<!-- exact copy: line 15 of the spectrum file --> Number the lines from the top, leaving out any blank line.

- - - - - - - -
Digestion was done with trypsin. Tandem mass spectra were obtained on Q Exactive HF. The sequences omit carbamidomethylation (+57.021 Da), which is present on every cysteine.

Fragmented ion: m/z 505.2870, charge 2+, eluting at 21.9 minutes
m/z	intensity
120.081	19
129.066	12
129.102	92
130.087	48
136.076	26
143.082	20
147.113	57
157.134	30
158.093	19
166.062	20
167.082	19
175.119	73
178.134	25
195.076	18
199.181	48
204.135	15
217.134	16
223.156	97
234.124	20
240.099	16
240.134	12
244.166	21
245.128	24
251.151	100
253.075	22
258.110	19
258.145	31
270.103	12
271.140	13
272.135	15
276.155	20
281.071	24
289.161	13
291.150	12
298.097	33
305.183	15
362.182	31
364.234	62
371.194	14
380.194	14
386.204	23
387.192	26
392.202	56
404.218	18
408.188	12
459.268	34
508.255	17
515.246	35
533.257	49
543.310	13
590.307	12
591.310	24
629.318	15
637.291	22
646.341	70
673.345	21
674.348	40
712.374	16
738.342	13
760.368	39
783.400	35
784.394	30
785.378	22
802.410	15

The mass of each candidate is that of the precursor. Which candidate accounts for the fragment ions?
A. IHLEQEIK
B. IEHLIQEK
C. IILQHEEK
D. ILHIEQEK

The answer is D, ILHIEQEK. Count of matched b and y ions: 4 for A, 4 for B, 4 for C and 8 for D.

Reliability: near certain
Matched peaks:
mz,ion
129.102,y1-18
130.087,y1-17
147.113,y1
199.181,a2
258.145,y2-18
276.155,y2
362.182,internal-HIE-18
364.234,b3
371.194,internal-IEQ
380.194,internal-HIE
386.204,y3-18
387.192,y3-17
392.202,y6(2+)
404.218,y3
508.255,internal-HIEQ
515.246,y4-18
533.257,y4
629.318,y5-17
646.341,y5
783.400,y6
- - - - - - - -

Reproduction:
175.119	73